Indiana Republicans Aligned on Policy Clash in Primary

Senate candidate Mike Braun, right, speaks during the Indiana Republican Senate primary debate among Braun, Luke Messer and Todd Rokita, Monday, April 30, 2018, in Indianapolis. (AP Photo/Darron Cummings, Pool)

INDIANAPOLIS (CN) – Two Indiana congressmen and a Hoosier State businessman with few policy differences are locked in a fierce GOP primary battle for the chance to run against one of the most vulnerable Democratic senators in November’s general election.

As Tuesday’s primary looms, the three Republicans, who differ very little on the issues, have turned to personal attacks and heaps of praise for President Donald Trump to make their cases to Indiana voters.

With the current seat being held by incumbent Democrat Joe Donnelly, the election offers Republicans a real chance to gain ground in the U.S. Senate, as Trump easily carried the Hoosier State by 19 points in the 2016 election.

Given the high stakes, each candidate has tried to paint themselves as the most pro-Trump.

Luke Messer, who represents Indiana’s 6th Congressional District in the U.S. House of Representatives, touts himself as a staunch Trump supporter and claims that “President Trump needs a conservative ally in the United States Senate.”

Messer has been very vocal about his belief that Trump should be nominated for a Nobel Peace Prize, following recent peace talks between North and South Korea.

Messer has also levied heavy attacks against one opponent, Indiana businessman Mike Braun, by blasting him for voting as a Democrat in local primaries for many years and for not donating to Republican political campaigns in the past.

Braun, a self-labeled “outsider,” has used millions of his own dollars to fund his campaign. He characterizes Messer and their other opponent, Todd Rokita, as “establishment” Republicans.

Rokita represents Indiana’s 4th Congressional District in the U.S. House of Representatives, and can be seen in his ads donning boxing gloves and wearing a red “MAGA” hat made popular by Trump.

In this April 30, 2018, photo, Rep. Luke Messer, R-Ind., speaks during the Indiana Republican Senate primary debate in Indianapolis. (AP Photo/Darron Cummings, Pool)

A strong supporter of the National Rifle Association, Rokita has also echoed the president’s support for building a wall on the southern border of the United States. He uses the campaign slogan “Defeat the Elite.”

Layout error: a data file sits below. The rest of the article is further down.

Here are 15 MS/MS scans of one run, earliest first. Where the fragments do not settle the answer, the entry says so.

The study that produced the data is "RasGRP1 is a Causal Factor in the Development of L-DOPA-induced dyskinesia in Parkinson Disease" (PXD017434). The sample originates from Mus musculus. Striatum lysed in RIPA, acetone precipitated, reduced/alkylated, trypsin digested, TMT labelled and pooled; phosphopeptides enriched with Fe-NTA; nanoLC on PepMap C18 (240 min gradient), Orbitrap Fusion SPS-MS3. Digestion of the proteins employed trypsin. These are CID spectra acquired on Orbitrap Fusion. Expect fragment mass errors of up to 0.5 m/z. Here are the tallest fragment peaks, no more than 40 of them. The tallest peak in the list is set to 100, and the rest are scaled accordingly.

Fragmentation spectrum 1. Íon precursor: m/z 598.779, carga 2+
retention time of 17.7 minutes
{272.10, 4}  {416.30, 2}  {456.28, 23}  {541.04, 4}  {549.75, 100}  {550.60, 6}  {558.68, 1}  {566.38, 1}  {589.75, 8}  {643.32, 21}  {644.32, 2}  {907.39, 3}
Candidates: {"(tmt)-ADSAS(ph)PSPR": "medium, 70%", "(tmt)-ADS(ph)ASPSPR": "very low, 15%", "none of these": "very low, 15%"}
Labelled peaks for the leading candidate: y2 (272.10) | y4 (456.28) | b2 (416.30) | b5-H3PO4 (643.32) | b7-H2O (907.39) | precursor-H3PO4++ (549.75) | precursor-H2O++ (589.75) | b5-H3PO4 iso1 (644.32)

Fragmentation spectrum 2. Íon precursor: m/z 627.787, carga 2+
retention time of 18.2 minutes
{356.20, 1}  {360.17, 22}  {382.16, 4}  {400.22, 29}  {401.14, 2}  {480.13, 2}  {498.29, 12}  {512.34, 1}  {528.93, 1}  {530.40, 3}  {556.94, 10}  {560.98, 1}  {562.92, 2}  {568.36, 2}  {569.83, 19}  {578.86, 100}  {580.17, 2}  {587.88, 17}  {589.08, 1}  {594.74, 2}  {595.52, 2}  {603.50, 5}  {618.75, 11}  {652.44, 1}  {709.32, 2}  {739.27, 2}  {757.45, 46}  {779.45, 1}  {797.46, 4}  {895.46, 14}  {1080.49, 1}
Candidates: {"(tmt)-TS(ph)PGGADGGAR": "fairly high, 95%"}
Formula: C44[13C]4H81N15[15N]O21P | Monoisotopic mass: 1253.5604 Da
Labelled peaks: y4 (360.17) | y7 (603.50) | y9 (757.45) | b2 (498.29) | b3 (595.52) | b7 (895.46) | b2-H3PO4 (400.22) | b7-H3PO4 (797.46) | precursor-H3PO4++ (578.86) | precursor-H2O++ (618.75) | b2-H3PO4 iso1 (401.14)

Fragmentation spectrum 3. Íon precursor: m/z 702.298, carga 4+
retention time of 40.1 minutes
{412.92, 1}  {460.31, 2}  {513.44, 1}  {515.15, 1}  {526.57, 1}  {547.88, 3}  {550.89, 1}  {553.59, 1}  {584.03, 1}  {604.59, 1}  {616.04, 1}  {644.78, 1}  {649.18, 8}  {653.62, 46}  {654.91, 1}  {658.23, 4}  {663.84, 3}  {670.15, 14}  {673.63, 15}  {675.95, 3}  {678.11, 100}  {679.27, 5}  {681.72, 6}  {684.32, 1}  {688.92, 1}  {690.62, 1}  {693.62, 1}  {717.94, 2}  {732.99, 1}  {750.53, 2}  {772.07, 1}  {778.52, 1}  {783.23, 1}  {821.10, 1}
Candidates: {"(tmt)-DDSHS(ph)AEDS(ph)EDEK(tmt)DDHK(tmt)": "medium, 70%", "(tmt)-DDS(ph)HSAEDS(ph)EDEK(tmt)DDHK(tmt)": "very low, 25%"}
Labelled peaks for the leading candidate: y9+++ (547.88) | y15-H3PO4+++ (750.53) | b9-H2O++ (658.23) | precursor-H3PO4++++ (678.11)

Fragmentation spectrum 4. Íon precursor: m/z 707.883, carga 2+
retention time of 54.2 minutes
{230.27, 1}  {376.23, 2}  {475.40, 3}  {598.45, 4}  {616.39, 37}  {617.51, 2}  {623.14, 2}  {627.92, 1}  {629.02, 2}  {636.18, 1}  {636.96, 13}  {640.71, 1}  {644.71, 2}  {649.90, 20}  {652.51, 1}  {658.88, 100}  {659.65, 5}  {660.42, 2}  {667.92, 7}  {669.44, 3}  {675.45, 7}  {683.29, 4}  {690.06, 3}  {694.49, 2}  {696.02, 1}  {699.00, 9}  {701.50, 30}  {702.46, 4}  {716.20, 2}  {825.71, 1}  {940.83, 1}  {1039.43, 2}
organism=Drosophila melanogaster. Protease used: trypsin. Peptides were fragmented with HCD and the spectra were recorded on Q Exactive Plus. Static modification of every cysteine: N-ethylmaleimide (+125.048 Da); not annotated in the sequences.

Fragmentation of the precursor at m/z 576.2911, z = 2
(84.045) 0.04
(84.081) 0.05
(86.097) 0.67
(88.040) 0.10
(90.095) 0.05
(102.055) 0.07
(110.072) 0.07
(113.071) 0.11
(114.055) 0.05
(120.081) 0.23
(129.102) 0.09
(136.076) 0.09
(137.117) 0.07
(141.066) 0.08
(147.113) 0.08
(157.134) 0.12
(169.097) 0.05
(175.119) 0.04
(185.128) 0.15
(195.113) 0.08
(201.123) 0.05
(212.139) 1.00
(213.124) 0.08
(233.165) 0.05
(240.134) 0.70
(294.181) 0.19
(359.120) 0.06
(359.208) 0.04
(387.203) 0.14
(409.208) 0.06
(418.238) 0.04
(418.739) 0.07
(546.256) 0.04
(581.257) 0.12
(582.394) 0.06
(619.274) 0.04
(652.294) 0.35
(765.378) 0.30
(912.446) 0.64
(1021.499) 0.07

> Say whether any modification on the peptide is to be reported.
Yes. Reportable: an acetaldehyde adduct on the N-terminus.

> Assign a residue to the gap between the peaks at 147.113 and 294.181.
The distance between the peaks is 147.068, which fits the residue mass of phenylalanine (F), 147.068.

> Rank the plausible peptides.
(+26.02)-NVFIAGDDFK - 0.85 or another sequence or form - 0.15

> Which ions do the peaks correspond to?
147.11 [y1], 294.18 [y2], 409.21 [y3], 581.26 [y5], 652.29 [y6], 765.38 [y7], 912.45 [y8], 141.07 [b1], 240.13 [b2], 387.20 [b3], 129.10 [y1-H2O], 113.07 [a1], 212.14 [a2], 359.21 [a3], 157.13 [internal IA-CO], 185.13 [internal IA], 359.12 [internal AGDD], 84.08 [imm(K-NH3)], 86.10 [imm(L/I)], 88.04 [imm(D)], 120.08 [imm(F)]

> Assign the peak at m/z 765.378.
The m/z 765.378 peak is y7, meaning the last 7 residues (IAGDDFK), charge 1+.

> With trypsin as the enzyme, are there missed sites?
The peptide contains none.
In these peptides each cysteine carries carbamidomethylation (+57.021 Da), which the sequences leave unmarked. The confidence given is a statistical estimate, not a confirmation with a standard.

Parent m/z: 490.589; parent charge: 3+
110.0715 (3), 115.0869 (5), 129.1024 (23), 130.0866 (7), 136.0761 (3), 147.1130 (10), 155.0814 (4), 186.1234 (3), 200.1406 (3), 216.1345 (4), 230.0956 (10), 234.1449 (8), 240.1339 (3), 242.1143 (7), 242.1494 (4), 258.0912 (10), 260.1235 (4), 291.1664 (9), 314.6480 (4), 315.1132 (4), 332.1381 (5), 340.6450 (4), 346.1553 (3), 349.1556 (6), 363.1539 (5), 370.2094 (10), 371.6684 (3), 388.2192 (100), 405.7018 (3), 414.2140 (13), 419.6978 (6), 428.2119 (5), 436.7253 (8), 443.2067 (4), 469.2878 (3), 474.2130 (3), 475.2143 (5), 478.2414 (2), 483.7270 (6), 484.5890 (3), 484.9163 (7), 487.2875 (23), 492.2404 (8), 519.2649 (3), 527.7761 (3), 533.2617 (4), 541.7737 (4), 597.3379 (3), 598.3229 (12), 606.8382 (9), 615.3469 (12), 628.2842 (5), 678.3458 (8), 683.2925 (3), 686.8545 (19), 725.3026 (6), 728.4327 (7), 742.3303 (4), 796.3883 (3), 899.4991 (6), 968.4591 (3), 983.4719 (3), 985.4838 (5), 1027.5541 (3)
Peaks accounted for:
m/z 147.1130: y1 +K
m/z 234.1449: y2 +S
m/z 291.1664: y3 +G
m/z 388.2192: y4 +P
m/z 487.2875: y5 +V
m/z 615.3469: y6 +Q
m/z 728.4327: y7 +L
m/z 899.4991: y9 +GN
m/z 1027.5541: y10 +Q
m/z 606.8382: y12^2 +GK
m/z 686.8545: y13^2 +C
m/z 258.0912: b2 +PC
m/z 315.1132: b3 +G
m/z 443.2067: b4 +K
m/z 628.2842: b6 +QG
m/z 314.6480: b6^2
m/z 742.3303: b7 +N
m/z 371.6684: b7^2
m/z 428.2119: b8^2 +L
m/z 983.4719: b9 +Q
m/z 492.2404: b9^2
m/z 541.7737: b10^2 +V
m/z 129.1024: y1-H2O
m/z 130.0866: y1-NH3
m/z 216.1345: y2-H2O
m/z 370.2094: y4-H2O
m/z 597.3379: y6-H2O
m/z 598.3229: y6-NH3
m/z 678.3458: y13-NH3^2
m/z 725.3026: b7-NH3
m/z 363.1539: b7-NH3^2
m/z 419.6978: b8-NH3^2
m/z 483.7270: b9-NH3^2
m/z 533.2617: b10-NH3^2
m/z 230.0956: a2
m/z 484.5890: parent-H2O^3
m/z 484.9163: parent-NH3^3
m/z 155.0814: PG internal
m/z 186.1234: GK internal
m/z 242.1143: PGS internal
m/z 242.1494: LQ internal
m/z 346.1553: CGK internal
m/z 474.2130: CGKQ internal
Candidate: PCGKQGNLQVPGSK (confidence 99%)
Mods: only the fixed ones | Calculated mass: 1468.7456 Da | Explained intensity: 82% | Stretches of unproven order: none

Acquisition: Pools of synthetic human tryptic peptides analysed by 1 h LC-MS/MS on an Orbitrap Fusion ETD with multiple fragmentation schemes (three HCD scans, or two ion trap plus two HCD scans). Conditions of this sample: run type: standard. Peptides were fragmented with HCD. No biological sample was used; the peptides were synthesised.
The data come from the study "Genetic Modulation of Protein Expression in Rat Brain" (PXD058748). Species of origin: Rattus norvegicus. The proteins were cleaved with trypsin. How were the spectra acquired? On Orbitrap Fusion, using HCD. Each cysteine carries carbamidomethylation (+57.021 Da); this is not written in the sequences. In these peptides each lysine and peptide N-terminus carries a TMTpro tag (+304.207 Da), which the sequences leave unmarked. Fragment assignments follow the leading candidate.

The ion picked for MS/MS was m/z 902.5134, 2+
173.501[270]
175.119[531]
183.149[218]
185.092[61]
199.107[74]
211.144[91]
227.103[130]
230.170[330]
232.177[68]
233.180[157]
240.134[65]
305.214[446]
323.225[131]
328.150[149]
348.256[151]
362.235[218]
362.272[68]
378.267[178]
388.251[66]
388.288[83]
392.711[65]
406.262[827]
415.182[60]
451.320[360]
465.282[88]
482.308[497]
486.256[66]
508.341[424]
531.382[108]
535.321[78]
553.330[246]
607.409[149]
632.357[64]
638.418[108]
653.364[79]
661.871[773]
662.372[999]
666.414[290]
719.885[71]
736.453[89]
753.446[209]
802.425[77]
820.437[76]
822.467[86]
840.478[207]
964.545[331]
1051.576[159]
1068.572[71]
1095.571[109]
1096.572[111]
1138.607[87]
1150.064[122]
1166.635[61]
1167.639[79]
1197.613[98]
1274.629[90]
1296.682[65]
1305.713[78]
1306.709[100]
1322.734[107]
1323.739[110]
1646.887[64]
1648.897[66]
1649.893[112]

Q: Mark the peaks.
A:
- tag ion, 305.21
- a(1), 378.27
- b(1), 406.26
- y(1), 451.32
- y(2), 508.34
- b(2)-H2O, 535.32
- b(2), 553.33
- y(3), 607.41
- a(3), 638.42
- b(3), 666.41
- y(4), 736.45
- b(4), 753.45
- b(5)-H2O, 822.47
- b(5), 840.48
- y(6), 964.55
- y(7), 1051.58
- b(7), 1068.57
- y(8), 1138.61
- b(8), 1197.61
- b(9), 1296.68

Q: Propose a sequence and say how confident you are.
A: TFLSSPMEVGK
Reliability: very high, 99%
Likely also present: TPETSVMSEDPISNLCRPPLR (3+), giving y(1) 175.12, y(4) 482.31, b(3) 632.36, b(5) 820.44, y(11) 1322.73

Rokita wants to make English the country’s official language, a move he claims would “unify us.”

Braun, who routinely debated his opponents without the normal political uniform of a suit and tie, argues his experience in building Meyer Distributing into a national company makes him the most like Trump.

In debates and interviews, Braun has accused his two opponents of essentially being the same person, and used one ad to make his point.

In the ad, Braun uses two cardboard cut-outs of Rokita and Messer, both dressed in suits with red ties, and posits they are practically indistinguishable from one another.

Despite the ad being aimed at Rokita and Messer, its message could be seen as ringing true of the whole campaign, as all three candidates are strikingly similar.

The three men all repeatedly praise President Trump, and during their third debate all three candidates dodged a question about whether they disagreed with the president on any issues.

The candidates even attended the same private all-male liberal arts school, Wabash College, which is located in Crawfordsville, Ind.

They also share pro-gun and anti-abortion stances, and rarely pass up the chance to swipe at Senator Donnelly for voicing opposition to many of Trump’s policies.

With little to no substantive policy differences, the trio has relied on verbal jabs and character criticisms to bring one another down.

For instance, it was reported earlier this year that in his first successful run for public office, Messer did not disclose two drunken-driving convictions. At the time, Messer was vying to replace an Indiana state representative who had been killed by a drunk driver.

Braun has faced heavy criticism for his work as a member of the Indiana House of Representatives in securing tax breaks for the timber industry, which his opponents say directly benefited his logging interests.

In addition, Braun has had to defend his long history of voting as a Democrat in local primaries. Braun has responded by saying he is a lifelong Republican but in his home town of Jasper, elections used to be decided in the Democratic primaries, and his votes were simply to influence local affairs.

Rokita faced backlash in 2013 for a CNN interview with anchor Carol Costello, where he twice commented on her looks, once saying, “Carol, you’re beautiful, but you have to be honest as well.”

Despite the candidates’ personal histories, past gaffes or voting records, the race remains a relative tossup.

A recent poll shows Braun up 10 points over Rokita, and 13 points up on Messer. However, the Gravis Marketing poll notes that 45 percent of respondents admitted they were undecided.

The survey of 411 likely Indiana voters showed both Rokita and Messer would likely lose in a one-on-one race against Senator Donnelly in the general election.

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